Is France facing a "second April 21?" Will the regional elections due to take place this Sunday be a kind of replay of April 21, 2002, when Jean-Marie Le Pen stunned France, and the world, by beating out the socialist candidate, then prime minister Lionel Jospin, to enter the presidential runoff race?
An editorial published recently in Le Monde warns of such an eventuality.
Many factors are liable to contribute to its realization - the scandals in which President Jacques Chirac's administration is currently enmeshed, the internal battles in the ruling party, unemployment that refuses to fall, the unpopular pension reforms, the public's sense of declining security, and, of course, the issue of Muslim women wearing head scarves in public institutions.
Surveys predict either a massive protest vote or a massive protest boycott of the polls, either of which would benefit the extremist parties.
Nevertheless, not all the experts are worried. In conversations with Haaretz, some predicted that the extreme right will not emerge strengthened. Experience, they said, taught that the extreme right could climb high, but that it could also fall far. Others predicted that the extreme right would do well (perhaps even winning some 20 percent of the votes) and would advance to the runoffs in most regions of France. But in the end, they said, it would not gain power in any of these regions.
Jewish-French philosopher Alain Finkielkraut identifies the problem in an entirely different place - on the extreme left of the map. "Anti-Semitism on the extreme right has ended," he said. "Today, it is bubbling up on the extreme left. That is where the new anti-Semites are recruited, the ones who claim that Jews are racist, that they are crucifying the Palestinian people."
Finkielkraut believes that Le Pen's National Front is currently incapable of penetrating France's intellectual, media and political elite. The dominant ideological spectrum in France is all arrayed against the Front. This is not because it is more dangerous, but because it carries a historic mark of Cain. The extreme left, in contrast, has adopted for itself a simplistic narrative that distances it from any connection with the crimes of Communism. It enjoys a sort of immunity - and that is precisely what makes it dangerous.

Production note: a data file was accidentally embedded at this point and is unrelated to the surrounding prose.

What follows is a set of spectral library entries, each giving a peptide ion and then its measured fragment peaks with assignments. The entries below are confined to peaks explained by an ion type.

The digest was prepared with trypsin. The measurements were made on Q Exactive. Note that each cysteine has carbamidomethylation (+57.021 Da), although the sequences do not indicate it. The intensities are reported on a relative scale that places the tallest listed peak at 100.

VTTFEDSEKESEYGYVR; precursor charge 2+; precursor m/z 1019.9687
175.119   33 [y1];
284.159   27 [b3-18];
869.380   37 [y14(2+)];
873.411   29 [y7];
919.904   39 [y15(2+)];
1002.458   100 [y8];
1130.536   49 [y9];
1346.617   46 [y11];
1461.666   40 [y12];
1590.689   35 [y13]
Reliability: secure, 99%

Other experts stressed the meeting of minds that has occurred between the two extremes of left and right - the growing "proletarianism" of the extreme right's electorate. "Just like at the end of the nineteenth century, today as well, the ideas of the extreme right are supported by former adherents of Communism," said commentator Dominique Moisi.
The neo-liberals who made up the extreme right in the sixties, seventies and eighties have been replaced by critics of globalization and supporters of economic protectionism. The distinctions between the extreme right and the extreme left have thus become blurred.
Pierre-Andre Taguieff, author of the book, "The Return of Populism: A Challenge to European Democracies," said that the metamorphosis the National Front had undergone over the past 20 years had turned it into a nationalist-populist party that aimed to be a unifying factor. Therefore, it no longer meets the precise definition of the old extreme right - the fascist or neo-fascist right.
According to Dietmar Loch of Grenoble University, who researches the extreme right in Europe, an extreme right party that seeks survival must undergo a process of modernization. That is how one should interpret the rhetoric of the National Front, which focuses on issues of domestic security and immigration - rhetoric that has been adopted by many European interior ministries. That is also how one should interpret the fact that the anti-Semitism card no longer plays a role in the Front's rhetoric.
Nevertheless, one should not be misled: A new label, if one can indeed justifiably pin one on the National Front, does not make it any less extremist or dangerous.
According to most of the experts, the party's "populization" has not eliminated its basic worldview. That remains radical and anti-democratic, and includes many of the elements of the extreme right's historic ideology - political authoritarianism, extreme nationalist views, a hatred for foreigners and Euro-phobia.
The party's talk has perhaps become more "social welfare" oriented, but it is wrapped in the term "national preference" - the principle that Frenchmen must be given priority on a number of economic and social issues.
As Loch explained, the National Front has moved from a fundamentally racist ideology that seeks to assimilate foreigners and force "ethnic homogeneity" upon them, to a new type of "differential" racism, which accepts the uniqueness of each individual by forcing him into a kind of cultural ghetto.
As for anti-Semitism, according to one analysis, Le Pen no longer needs it. The "new anti-Semites," the "real" ones - that is, "the Arabs" - are doing the work for him. Another view, supported by several leaders of the Jewish community, holds that in France - which some in Israel define as the "champion of anti-Semitism" - it simply no longer pays to be anti-Semitic.
Want to enjoy 'Zen' reading - with no ads and just the article? Subscribe todaySubscribe now